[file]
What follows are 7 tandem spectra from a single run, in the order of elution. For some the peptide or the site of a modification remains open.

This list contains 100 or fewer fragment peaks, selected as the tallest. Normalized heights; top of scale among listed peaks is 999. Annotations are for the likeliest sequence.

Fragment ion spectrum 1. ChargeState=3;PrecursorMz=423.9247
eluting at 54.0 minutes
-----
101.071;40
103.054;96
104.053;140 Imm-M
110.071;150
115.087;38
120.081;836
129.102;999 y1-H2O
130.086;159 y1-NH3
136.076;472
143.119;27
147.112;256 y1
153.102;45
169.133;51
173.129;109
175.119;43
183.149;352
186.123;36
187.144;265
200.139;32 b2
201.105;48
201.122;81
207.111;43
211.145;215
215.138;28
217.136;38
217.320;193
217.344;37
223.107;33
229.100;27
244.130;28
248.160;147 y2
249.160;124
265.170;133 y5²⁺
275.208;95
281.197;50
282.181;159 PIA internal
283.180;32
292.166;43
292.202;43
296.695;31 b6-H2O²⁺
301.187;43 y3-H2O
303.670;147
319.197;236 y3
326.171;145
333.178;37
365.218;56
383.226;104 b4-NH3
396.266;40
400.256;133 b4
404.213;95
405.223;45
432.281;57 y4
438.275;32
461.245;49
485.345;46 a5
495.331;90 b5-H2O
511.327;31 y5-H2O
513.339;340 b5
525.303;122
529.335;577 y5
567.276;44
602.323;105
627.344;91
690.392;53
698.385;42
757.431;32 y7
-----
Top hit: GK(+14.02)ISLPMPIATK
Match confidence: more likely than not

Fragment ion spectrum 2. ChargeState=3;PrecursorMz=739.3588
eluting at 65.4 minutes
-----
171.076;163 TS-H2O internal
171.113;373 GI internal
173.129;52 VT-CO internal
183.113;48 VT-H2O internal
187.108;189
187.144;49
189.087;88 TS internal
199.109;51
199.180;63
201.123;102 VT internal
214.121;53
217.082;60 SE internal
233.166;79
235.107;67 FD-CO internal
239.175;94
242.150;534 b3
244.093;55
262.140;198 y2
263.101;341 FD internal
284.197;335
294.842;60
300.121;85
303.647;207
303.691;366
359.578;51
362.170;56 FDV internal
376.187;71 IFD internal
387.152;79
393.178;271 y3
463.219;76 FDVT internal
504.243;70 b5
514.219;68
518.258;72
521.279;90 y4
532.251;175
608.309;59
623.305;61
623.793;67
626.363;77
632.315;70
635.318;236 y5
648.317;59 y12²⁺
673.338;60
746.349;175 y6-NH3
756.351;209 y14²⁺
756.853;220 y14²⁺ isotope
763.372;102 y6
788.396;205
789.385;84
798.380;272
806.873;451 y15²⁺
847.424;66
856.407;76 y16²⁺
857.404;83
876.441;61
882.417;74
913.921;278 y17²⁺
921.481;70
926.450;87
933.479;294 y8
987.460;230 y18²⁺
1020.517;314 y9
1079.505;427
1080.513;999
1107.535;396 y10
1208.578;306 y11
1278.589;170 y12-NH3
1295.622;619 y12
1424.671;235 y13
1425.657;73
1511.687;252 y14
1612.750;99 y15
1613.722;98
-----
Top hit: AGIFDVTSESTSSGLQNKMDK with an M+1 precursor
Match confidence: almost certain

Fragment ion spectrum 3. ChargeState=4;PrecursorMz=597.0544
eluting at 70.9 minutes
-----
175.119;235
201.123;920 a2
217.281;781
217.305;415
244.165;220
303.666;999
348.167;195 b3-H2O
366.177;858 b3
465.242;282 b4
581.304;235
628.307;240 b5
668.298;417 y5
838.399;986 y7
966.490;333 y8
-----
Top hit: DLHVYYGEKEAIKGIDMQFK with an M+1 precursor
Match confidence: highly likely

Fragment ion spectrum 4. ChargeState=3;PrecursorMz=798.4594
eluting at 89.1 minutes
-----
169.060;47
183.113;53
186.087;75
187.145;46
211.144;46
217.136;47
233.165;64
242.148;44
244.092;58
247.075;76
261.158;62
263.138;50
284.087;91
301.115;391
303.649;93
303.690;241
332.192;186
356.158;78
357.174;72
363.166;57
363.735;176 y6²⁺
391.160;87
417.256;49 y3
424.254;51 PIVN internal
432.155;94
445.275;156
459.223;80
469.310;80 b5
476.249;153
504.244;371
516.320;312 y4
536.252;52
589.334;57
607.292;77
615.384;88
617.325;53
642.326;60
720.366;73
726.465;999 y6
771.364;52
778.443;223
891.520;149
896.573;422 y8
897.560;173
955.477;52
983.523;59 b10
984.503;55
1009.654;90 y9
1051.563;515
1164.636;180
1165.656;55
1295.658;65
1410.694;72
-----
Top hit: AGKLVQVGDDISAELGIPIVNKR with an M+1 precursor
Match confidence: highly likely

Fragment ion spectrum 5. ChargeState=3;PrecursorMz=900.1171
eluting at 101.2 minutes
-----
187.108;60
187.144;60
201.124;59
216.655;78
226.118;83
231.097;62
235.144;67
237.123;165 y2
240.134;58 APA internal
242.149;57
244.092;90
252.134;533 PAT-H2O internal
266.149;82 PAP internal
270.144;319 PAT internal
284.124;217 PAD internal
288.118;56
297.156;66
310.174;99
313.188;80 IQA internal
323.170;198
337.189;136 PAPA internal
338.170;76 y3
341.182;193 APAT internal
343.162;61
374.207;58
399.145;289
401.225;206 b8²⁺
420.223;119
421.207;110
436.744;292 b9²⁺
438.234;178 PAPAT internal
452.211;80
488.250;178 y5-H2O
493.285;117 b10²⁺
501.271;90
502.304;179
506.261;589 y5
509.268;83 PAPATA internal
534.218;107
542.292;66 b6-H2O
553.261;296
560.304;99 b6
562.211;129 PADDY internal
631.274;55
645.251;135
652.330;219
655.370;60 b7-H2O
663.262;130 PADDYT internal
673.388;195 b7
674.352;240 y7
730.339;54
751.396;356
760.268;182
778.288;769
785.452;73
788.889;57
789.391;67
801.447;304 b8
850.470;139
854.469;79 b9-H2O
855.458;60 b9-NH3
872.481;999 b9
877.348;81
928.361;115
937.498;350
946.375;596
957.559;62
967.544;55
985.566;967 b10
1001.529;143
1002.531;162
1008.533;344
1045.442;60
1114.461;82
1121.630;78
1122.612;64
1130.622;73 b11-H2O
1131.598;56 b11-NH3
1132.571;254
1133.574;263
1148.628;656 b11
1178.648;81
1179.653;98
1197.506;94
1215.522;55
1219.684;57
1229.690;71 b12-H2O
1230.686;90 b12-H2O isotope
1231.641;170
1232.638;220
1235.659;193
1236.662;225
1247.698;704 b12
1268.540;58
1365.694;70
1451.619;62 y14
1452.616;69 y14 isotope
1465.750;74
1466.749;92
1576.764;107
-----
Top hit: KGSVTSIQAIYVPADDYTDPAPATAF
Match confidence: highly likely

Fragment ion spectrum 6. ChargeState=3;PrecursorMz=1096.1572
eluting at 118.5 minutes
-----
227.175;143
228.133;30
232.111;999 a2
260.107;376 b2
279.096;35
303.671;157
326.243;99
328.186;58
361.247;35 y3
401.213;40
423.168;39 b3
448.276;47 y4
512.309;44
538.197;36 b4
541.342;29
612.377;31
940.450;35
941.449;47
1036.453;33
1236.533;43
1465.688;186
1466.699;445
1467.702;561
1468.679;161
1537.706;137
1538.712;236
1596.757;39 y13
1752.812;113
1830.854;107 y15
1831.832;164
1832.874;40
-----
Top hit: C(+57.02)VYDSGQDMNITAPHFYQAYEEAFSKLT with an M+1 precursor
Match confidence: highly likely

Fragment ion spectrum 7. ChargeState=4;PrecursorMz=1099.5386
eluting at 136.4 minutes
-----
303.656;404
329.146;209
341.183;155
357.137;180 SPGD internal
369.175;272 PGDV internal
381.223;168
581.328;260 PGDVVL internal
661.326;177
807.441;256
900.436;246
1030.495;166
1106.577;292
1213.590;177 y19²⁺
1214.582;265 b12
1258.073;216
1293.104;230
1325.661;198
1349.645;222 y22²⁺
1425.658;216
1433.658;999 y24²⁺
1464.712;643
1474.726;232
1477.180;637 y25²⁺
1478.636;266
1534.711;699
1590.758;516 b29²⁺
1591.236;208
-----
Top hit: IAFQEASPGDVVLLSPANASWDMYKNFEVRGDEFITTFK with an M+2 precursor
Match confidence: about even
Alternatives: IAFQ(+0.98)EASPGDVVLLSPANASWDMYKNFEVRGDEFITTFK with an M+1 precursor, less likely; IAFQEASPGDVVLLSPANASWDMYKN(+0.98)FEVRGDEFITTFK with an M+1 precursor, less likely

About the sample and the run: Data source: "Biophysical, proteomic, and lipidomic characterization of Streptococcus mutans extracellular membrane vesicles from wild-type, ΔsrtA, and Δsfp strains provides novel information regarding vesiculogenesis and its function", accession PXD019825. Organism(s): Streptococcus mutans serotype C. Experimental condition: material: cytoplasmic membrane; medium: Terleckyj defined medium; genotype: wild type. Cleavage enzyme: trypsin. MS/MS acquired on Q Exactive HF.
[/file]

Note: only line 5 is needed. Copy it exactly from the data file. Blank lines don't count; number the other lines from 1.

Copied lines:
-----